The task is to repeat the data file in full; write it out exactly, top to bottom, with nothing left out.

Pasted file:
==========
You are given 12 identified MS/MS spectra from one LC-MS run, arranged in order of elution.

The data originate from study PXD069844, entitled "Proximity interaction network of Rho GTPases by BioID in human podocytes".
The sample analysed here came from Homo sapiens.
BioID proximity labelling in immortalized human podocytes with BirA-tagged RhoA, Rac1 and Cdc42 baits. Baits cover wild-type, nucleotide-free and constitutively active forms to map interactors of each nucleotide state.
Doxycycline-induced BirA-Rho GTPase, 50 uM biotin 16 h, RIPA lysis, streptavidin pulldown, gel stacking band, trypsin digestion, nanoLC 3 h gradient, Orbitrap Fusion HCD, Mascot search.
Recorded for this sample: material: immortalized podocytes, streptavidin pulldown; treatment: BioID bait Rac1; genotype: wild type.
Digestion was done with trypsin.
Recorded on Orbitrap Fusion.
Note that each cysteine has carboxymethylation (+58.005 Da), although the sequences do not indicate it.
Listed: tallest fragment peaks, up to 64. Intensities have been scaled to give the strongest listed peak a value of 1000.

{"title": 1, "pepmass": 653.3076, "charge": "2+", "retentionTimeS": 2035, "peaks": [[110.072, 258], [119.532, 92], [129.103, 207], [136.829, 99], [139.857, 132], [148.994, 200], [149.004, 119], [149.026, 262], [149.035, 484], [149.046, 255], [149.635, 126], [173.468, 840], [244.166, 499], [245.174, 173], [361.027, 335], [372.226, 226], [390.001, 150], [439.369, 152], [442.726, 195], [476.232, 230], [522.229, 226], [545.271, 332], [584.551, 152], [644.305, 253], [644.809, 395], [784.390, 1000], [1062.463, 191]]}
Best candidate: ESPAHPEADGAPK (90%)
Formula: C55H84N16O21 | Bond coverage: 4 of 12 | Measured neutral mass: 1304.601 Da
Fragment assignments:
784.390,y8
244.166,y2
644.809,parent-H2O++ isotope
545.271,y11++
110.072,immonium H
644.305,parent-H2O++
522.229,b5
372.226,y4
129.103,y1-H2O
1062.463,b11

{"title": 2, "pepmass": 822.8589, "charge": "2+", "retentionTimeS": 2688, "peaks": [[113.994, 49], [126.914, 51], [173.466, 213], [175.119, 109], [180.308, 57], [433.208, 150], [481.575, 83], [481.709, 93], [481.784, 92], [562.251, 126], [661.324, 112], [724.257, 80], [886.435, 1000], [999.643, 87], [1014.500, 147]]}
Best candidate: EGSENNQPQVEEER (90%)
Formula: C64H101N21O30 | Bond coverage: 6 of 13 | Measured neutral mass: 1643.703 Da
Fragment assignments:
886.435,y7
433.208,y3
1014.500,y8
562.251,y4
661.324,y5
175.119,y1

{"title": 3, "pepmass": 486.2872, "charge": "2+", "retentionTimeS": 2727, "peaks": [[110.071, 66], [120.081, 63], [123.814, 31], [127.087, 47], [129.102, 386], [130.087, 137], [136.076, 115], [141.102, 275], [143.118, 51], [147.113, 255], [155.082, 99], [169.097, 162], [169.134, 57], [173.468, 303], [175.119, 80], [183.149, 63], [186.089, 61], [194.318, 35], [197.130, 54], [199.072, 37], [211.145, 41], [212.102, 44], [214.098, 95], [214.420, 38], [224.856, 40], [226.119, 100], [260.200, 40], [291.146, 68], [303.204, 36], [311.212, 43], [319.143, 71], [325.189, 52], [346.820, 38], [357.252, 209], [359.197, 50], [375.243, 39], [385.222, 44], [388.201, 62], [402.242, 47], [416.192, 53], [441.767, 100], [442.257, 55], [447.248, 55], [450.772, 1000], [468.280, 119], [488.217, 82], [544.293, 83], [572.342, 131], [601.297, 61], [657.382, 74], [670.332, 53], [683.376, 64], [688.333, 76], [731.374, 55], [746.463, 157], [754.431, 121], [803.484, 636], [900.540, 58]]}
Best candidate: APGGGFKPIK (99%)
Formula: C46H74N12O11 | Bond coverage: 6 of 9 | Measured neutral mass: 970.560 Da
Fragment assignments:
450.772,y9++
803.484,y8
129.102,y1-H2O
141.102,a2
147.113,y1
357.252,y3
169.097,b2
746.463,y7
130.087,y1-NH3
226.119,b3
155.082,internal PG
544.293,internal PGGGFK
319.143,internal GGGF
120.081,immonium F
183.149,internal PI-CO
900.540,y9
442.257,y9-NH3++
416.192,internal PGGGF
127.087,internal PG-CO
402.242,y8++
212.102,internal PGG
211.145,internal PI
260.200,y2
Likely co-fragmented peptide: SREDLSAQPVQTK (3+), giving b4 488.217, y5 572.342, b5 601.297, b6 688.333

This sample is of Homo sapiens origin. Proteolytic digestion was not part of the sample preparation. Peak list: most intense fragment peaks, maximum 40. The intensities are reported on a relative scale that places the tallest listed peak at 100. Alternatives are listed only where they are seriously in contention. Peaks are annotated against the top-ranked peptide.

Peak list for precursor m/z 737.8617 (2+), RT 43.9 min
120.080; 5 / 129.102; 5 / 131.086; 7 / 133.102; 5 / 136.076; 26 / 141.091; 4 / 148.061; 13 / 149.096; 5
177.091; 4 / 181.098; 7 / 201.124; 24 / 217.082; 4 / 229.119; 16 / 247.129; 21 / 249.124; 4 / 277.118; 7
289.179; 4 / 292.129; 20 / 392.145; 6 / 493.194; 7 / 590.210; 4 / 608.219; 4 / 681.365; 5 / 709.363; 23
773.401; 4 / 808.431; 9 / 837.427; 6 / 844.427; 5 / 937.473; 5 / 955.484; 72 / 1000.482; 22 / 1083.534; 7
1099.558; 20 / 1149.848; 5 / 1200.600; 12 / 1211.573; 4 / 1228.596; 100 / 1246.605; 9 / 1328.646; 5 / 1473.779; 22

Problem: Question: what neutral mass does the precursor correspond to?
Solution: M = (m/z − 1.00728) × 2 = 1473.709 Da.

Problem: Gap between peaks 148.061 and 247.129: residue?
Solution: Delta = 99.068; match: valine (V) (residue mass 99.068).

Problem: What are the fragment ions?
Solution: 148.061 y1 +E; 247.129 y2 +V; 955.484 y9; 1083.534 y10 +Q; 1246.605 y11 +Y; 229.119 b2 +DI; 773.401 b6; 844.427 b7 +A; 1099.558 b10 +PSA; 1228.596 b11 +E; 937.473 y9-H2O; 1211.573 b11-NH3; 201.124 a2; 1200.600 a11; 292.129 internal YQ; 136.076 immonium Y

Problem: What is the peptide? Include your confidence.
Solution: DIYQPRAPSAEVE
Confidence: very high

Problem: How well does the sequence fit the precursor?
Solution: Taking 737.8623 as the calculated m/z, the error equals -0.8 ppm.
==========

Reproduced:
You are given 12 identified MS/MS spectra from one LC-MS run, arranged in order of elution.

The data originate from study PXD069844, entitled "Proximity interaction network of Rho GTPases by BioID in human podocytes".
The sample analysed here came from Homo sapiens.
BioID proximity labelling in immortalized human podocytes with BirA-tagged RhoA, Rac1 and Cdc42 baits. Baits cover wild-type, nucleotide-free and constitutively active forms to map interactors of each nucleotide state.
Doxycycline-induced BirA-Rho GTPase, 50 uM biotin 16 h, RIPA lysis, streptavidin pulldown, gel stacking band, trypsin digestion, nanoLC 3 h gradient, Orbitrap Fusion HCD, Mascot search.
Recorded for this sample: material: immortalized podocytes, streptavidin pulldown; treatment: BioID bait Rac1; genotype: wild type.
Digestion was done with trypsin.
Recorded on Orbitrap Fusion.
Note that each cysteine has carboxymethylation (+58.005 Da), although the sequences do not indicate it.
Listed: tallest fragment peaks, up to 64. Intensities have been scaled to give the strongest listed peak a value of 1000.

{"title": 1, "pepmass": 653.3076, "charge": "2+", "retentionTimeS": 2035, "peaks": [[110.072, 258], [119.532, 92], [129.103, 207], [136.829, 99], [139.857, 132], [148.994, 200], [149.004, 119], [149.026, 262], [149.035, 484], [149.046, 255], [149.635, 126], [173.468, 840], [244.166, 499], [245.174, 173], [361.027, 335], [372.226, 226], [390.001, 150], [439.369, 152], [442.726, 195], [476.232, 230], [522.229, 226], [545.271, 332], [584.551, 152], [644.305, 253], [644.809, 395], [784.390, 1000], [1062.463, 191]]}
Best candidate: ESPAHPEADGAPK (90%)
Formula: C55H84N16O21 | Bond coverage: 4 of 12 | Measured neutral mass: 1304.601 Da
Fragment assignments:
784.390,y8
244.166,y2
644.809,parent-H2O++ isotope
545.271,y11++
110.072,immonium H
644.305,parent-H2O++
522.229,b5
372.226,y4
129.103,y1-H2O
1062.463,b11

{"title": 2, "pepmass": 822.8589, "charge": "2+", "retentionTimeS": 2688, "peaks": [[113.994, 49], [126.914, 51], [173.466, 213], [175.119, 109], [180.308, 57], [433.208, 150], [481.575, 83], [481.709, 93], [481.784, 92], [562.251, 126], [661.324, 112], [724.257, 80], [886.435, 1000], [999.643, 87], [1014.500, 147]]}
Best candidate: EGSENNQPQVEEER (90%)
Formula: C64H101N21O30 | Bond coverage: 6 of 13 | Measured neutral mass: 1643.703 Da
Fragment assignments:
886.435,y7
433.208,y3
1014.500,y8
562.251,y4
661.324,y5
175.119,y1

{"title": 3, "pepmass": 486.2872, "charge": "2+", "retentionTimeS": 2727, "peaks": [[110.071, 66], [120.081, 63], [123.814, 31], [127.087, 47], [129.102, 386], [130.087, 137], [136.076, 115], [141.102, 275], [143.118, 51], [147.113, 255], [155.082, 99], [169.097, 162], [169.134, 57], [173.468, 303], [175.119, 80], [183.149, 63], [186.089, 61], [194.318, 35], [197.130, 54], [199.072, 37], [211.145, 41], [212.102, 44], [214.098, 95], [214.420, 38], [224.856, 40], [226.119, 100], [260.200, 40], [291.146, 68], [303.204, 36], [311.212, 43], [319.143, 71], [325.189, 52], [346.820, 38], [357.252, 209], [359.197, 50], [375.243, 39], [385.222, 44], [388.201, 62], [402.242, 47], [416.192, 53], [441.767, 100], [442.257, 55], [447.248, 55], [450.772, 1000], [468.280, 119], [488.217, 82], [544.293, 83], [572.342, 131], [601.297, 61], [657.382, 74], [670.332, 53], [683.376, 64], [688.333, 76], [731.374, 55], [746.463, 157], [754.431, 121], [803.484, 636], [900.540, 58]]}
Best candidate: APGGGFKPIK (99%)
Formula: C46H74N12O11 | Bond coverage: 6 of 9 | Measured neutral mass: 970.560 Da
Fragment assignments:
450.772,y9++
803.484,y8
129.102,y1-H2O
141.102,a2
147.113,y1
357.252,y3
169.097,b2
746.463,y7
130.087,y1-NH3
226.119,b3
155.082,internal PG
544.293,internal PGGGFK
319.143,internal GGGF
120.081,immonium F
183.149,internal PI-CO
900.540,y9
442.257,y9-NH3++
416.192,internal PGGGF
127.087,internal PG-CO
402.242,y8++
212.102,internal PGG
211.145,internal PI
260.200,y2
Likely co-fragmented peptide: SREDLSAQPVQTK (3+), giving b4 488.217, y5 572.342, b5 601.297, b6 688.333

This sample is of Homo sapiens origin. Proteolytic digestion was not part of the sample preparation. Peak list: most intense fragment peaks, maximum 40. The intensities are reported on a relative scale that places the tallest listed peak at 100. Alternatives are listed only where they are seriously in contention. Peaks are annotated against the top-ranked peptide.

Peak list for precursor m/z 737.8617 (2+), RT 43.9 min
120.080; 5 / 129.102; 5 / 131.086; 7 / 133.102; 5 / 136.076; 26 / 141.091; 4 / 148.061; 13 / 149.096; 5
177.091; 4 / 181.098; 7 / 201.124; 24 / 217.082; 4 / 229.119; 16 / 247.129; 21 / 249.124; 4 / 277.118; 7
289.179; 4 / 292.129; 20 / 392.145; 6 / 493.194; 7 / 590.210; 4 / 608.219; 4 / 681.365; 5 / 709.363; 23
773.401; 4 / 808.431; 9 / 837.427; 6 / 844.427; 5 / 937.473; 5 / 955.484; 72 / 1000.482; 22 / 1083.534; 7
1099.558; 20 / 1149.848; 5 / 1200.600; 12 / 1211.573; 4 / 1228.596; 100 / 1246.605; 9 / 1328.646; 5 / 1473.779; 22

Problem: Question: what neutral mass does the precursor correspond to?
Solution: M = (m/z − 1.00728) × 2 = 1473.709 Da.

Problem: Gap between peaks 148.061 and 247.129: residue?
Solution: Delta = 99.068; match: valine (V) (residue mass 99.068).

Problem: What are the fragment ions?
Solution: 148.061 y1 +E; 247.129 y2 +V; 955.484 y9; 1083.534 y10 +Q; 1246.605 y11 +Y; 229.119 b2 +DI; 773.401 b6; 844.427 b7 +A; 1099.558 b10 +PSA; 1228.596 b11 +E; 937.473 y9-H2O; 1211.573 b11-NH3; 201.124 a2; 1200.600 a11; 292.129 internal YQ; 136.076 immonium Y

Problem: What is the peptide? Include your confidence.
Solution: DIYQPRAPSAEVE
Confidence: very high

Problem: How well does the sequence fit the precursor?
Solution: Taking 737.8623 as the calculated m/z, the error equals -0.8 ppm.